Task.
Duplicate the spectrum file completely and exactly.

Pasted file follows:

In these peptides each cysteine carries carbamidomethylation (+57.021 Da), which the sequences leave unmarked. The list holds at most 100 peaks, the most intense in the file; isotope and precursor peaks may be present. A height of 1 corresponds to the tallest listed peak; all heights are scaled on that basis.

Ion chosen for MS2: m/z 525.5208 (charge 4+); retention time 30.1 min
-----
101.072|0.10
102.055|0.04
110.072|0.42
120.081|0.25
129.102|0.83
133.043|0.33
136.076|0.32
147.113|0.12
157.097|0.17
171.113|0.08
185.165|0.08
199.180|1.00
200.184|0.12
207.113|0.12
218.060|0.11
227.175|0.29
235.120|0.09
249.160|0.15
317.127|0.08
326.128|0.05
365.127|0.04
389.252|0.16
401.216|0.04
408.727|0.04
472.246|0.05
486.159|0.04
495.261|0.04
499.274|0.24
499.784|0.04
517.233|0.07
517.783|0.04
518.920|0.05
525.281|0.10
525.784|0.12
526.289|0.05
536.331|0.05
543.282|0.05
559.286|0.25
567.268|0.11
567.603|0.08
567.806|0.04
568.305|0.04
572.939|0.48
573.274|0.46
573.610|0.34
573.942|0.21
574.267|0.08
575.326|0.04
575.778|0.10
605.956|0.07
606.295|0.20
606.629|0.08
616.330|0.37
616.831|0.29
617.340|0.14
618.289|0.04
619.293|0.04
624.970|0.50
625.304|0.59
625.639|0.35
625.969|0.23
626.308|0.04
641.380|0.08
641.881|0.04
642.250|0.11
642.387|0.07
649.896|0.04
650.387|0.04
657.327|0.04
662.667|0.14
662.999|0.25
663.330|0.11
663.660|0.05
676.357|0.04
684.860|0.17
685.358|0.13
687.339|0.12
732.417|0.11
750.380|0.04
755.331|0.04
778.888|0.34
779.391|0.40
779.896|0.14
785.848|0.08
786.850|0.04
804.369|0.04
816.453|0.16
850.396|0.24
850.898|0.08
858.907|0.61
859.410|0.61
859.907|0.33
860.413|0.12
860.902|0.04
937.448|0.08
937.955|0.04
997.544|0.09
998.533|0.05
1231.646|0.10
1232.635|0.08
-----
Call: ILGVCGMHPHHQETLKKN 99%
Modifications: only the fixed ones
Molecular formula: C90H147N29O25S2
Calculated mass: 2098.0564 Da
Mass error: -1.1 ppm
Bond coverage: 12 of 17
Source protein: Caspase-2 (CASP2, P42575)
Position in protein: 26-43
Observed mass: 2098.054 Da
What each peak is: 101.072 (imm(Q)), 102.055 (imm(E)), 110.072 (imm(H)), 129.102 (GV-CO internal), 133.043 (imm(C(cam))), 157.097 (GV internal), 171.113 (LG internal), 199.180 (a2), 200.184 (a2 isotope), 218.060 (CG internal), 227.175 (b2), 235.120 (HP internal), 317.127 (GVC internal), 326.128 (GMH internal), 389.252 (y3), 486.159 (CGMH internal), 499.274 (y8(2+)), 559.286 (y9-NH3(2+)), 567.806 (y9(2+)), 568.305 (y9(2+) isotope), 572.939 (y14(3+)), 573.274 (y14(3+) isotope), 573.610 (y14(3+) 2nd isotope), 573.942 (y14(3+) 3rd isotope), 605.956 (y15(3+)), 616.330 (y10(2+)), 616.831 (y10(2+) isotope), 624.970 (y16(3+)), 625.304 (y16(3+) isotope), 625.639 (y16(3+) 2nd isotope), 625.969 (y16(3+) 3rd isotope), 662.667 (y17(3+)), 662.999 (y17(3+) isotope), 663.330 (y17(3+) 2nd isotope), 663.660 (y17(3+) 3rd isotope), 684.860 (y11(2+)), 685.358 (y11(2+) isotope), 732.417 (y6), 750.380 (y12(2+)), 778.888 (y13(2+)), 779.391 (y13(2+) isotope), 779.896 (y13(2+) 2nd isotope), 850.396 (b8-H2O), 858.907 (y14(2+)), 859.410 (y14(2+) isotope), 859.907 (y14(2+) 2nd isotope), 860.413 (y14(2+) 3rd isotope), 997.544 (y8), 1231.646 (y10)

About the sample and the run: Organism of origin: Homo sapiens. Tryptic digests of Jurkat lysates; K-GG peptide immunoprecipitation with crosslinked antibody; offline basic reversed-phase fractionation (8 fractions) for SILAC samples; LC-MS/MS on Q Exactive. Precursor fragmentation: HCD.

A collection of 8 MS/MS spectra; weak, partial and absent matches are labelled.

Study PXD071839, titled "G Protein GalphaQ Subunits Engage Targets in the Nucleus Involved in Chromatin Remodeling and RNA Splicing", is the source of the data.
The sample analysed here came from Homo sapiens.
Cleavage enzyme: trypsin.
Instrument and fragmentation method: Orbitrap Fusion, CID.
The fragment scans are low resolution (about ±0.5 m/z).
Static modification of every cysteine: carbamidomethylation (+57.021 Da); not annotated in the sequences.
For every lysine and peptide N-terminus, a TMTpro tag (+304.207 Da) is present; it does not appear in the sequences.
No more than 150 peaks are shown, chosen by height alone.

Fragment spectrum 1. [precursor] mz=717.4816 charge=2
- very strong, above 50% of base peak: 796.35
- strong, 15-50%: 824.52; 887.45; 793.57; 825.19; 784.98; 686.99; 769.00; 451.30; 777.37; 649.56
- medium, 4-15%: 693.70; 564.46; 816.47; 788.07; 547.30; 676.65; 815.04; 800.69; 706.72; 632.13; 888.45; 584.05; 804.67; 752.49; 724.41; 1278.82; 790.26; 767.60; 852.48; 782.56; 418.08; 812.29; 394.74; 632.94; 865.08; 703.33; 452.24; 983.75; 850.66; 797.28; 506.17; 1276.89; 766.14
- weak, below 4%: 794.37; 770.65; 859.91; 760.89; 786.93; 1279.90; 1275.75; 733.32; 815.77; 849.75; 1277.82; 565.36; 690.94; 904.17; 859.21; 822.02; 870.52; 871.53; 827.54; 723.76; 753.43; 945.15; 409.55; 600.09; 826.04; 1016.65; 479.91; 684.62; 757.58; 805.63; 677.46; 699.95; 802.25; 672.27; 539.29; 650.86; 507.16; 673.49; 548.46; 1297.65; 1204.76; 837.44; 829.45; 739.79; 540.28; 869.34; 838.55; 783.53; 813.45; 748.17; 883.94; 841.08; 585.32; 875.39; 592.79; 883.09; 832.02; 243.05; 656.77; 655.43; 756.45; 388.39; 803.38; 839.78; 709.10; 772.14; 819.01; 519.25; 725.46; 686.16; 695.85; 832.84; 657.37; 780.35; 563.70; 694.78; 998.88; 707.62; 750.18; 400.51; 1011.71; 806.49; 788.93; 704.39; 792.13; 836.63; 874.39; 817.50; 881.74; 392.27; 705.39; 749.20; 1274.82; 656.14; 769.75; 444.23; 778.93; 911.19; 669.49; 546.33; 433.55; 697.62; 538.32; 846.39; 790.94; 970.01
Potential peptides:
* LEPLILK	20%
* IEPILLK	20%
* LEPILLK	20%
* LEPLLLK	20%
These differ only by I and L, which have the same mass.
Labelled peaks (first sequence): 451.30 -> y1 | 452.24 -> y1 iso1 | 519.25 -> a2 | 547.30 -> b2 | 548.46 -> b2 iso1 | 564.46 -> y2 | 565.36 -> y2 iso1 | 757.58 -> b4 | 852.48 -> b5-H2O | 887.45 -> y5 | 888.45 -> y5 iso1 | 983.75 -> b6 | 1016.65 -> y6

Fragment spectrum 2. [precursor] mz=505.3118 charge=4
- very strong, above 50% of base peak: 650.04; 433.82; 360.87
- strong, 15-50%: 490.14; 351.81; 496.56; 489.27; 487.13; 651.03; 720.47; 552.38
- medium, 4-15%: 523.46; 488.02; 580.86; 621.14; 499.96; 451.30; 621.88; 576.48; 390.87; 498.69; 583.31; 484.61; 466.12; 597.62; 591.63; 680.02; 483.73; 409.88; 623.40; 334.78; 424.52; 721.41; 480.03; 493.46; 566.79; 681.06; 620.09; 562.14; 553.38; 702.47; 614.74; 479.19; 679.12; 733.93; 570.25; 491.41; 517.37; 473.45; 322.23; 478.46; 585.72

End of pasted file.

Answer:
In these peptides each cysteine carries carbamidomethylation (+57.021 Da), which the sequences leave unmarked. The list holds at most 100 peaks, the most intense in the file; isotope and precursor peaks may be present. A height of 1 corresponds to the tallest listed peak; all heights are scaled on that basis.

Ion chosen for MS2: m/z 525.5208 (charge 4+); retention time 30.1 min
-----
101.072|0.10
102.055|0.04
110.072|0.42
120.081|0.25
129.102|0.83
133.043|0.33
136.076|0.32
147.113|0.12
157.097|0.17
171.113|0.08
185.165|0.08
199.180|1.00
200.184|0.12
207.113|0.12
218.060|0.11
227.175|0.29
235.120|0.09
249.160|0.15
317.127|0.08
326.128|0.05
365.127|0.04
389.252|0.16
401.216|0.04
408.727|0.04
472.246|0.05
486.159|0.04
495.261|0.04
499.274|0.24
499.784|0.04
517.233|0.07
517.783|0.04
518.920|0.05
525.281|0.10
525.784|0.12
526.289|0.05
536.331|0.05
543.282|0.05
559.286|0.25
567.268|0.11
567.603|0.08
567.806|0.04
568.305|0.04
572.939|0.48
573.274|0.46
573.610|0.34
573.942|0.21
574.267|0.08
575.326|0.04
575.778|0.10
605.956|0.07
606.295|0.20
606.629|0.08
616.330|0.37
616.831|0.29
617.340|0.14
618.289|0.04
619.293|0.04
624.970|0.50
625.304|0.59
625.639|0.35
625.969|0.23
626.308|0.04
641.380|0.08
641.881|0.04
642.250|0.11
642.387|0.07
649.896|0.04
650.387|0.04
657.327|0.04
662.667|0.14
662.999|0.25
663.330|0.11
663.660|0.05
676.357|0.04
684.860|0.17
685.358|0.13
687.339|0.12
732.417|0.11
750.380|0.04
755.331|0.04
778.888|0.34
779.391|0.40
779.896|0.14
785.848|0.08
786.850|0.04
804.369|0.04
816.453|0.16
850.396|0.24
850.898|0.08
858.907|0.61
859.410|0.61
859.907|0.33
860.413|0.12
860.902|0.04
937.448|0.08
937.955|0.04
997.544|0.09
998.533|0.05
1231.646|0.10
1232.635|0.08
-----
Call: ILGVCGMHPHHQETLKKN 99%
Modifications: only the fixed ones
Molecular formula: C90H147N29O25S2
Calculated mass: 2098.0564 Da
Mass error: -1.1 ppm
Bond coverage: 12 of 17
Source protein: Caspase-2 (CASP2, P42575)
Position in protein: 26-43
Observed mass: 2098.054 Da
What each peak is: 101.072 (imm(Q)), 102.055 (imm(E)), 110.072 (imm(H)), 129.102 (GV-CO internal), 133.043 (imm(C(cam))), 157.097 (GV internal), 171.113 (LG internal), 199.180 (a2), 200.184 (a2 isotope), 218.060 (CG internal), 227.175 (b2), 235.120 (HP internal), 317.127 (GVC internal), 326.128 (GMH internal), 389.252 (y3), 486.159 (CGMH internal), 499.274 (y8(2+)), 559.286 (y9-NH3(2+)), 567.806 (y9(2+)), 568.305 (y9(2+) isotope), 572.939 (y14(3+)), 573.274 (y14(3+) isotope), 573.610 (y14(3+) 2nd isotope), 573.942 (y14(3+) 3rd isotope), 605.956 (y15(3+)), 616.330 (y10(2+)), 616.831 (y10(2+) isotope), 624.970 (y16(3+)), 625.304 (y16(3+) isotope), 625.639 (y16(3+) 2nd isotope), 625.969 (y16(3+) 3rd isotope), 662.667 (y17(3+)), 662.999 (y17(3+) isotope), 663.330 (y17(3+) 2nd isotope), 663.660 (y17(3+) 3rd isotope), 684.860 (y11(2+)), 685.358 (y11(2+) isotope), 732.417 (y6), 750.380 (y12(2+)), 778.888 (y13(2+)), 779.391 (y13(2+) isotope), 779.896 (y13(2+) 2nd isotope), 850.396 (b8-H2O), 858.907 (y14(2+)), 859.410 (y14(2+) isotope), 859.907 (y14(2+) 2nd isotope), 860.413 (y14(2+) 3rd isotope), 997.544 (y8), 1231.646 (y10)

About the sample and the run: Organism of origin: Homo sapiens. Tryptic digests of Jurkat lysates; K-GG peptide immunoprecipitation with crosslinked antibody; offline basic reversed-phase fractionation (8 fractions) for SILAC samples; LC-MS/MS on Q Exactive. Precursor fragmentation: HCD.

A collection of 8 MS/MS spectra; weak, partial and absent matches are labelled.

Study PXD071839, titled "G Protein GalphaQ Subunits Engage Targets in the Nucleus Involved in Chromatin Remodeling and RNA Splicing", is the source of the data.
The sample analysed here came from Homo sapiens.
Cleavage enzyme: trypsin.
Instrument and fragmentation method: Orbitrap Fusion, CID.
The fragment scans are low resolution (about ±0.5 m/z).
Static modification of every cysteine: carbamidomethylation (+57.021 Da); not annotated in the sequences.
For every lysine and peptide N-terminus, a TMTpro tag (+304.207 Da) is present; it does not appear in the sequences.
No more than 150 peaks are shown, chosen by height alone.

Fragment spectrum 1. [precursor] mz=717.4816 charge=2
- very strong, above 50% of base peak: 796.35
- strong, 15-50%: 824.52; 887.45; 793.57; 825.19; 784.98; 686.99; 769.00; 451.30; 777.37; 649.56
- medium, 4-15%: 693.70; 564.46; 816.47; 788.07; 547.30; 676.65; 815.04; 800.69; 706.72; 632.13; 888.45; 584.05; 804.67; 752.49; 724.41; 1278.82; 790.26; 767.60; 852.48; 782.56; 418.08; 812.29; 394.74; 632.94; 865.08; 703.33; 452.24; 983.75; 850.66; 797.28; 506.17; 1276.89; 766.14
- weak, below 4%: 794.37; 770.65; 859.91; 760.89; 786.93; 1279.90; 1275.75; 733.32; 815.77; 849.75; 1277.82; 565.36; 690.94; 904.17; 859.21; 822.02; 870.52; 871.53; 827.54; 723.76; 753.43; 945.15; 409.55; 600.09; 826.04; 1016.65; 479.91; 684.62; 757.58; 805.63; 677.46; 699.95; 802.25; 672.27; 539.29; 650.86; 507.16; 673.49; 548.46; 1297.65; 1204.76; 837.44; 829.45; 739.79; 540.28; 869.34; 838.55; 783.53; 813.45; 748.17; 883.94; 841.08; 585.32; 875.39; 592.79; 883.09; 832.02; 243.05; 656.77; 655.43; 756.45; 388.39; 803.38; 839.78; 709.10; 772.14; 819.01; 519.25; 725.46; 686.16; 695.85; 832.84; 657.37; 780.35; 563.70; 694.78; 998.88; 707.62; 750.18; 400.51; 1011.71; 806.49; 788.93; 704.39; 792.13; 836.63; 874.39; 817.50; 881.74; 392.27; 705.39; 749.20; 1274.82; 656.14; 769.75; 444.23; 778.93; 911.19; 669.49; 546.33; 433.55; 697.62; 538.32; 846.39; 790.94; 970.01
Potential peptides:
* LEPLILK	20%
* IEPILLK	20%
* LEPILLK	20%
* LEPLLLK	20%
These differ only by I and L, which have the same mass.
Labelled peaks (first sequence): 451.30 -> y1 | 452.24 -> y1 iso1 | 519.25 -> a2 | 547.30 -> b2 | 548.46 -> b2 iso1 | 564.46 -> y2 | 565.36 -> y2 iso1 | 757.58 -> b4 | 852.48 -> b5-H2O | 887.45 -> y5 | 888.45 -> y5 iso1 | 983.75 -> b6 | 1016.65 -> y6

Fragment spectrum 2. [precursor] mz=505.3118 charge=4
- very strong, above 50% of base peak: 650.04; 433.82; 360.87
- strong, 15-50%: 490.14; 351.81; 496.56; 489.27; 487.13; 651.03; 720.47; 552.38
- medium, 4-15%: 523.46; 488.02; 580.86; 621.14; 499.96; 451.30; 621.88; 576.48; 390.87; 498.69; 583.31; 484.61; 466.12; 597.62; 591.63; 680.02; 483.73; 409.88; 623.40; 334.78; 424.52; 721.41; 480.03; 493.46; 566.79; 681.06; 620.09; 562.14; 553.38; 702.47; 614.74; 479.19; 679.12; 733.93; 570.25; 491.41; 517.37; 473.45; 322.23; 478.46; 585.72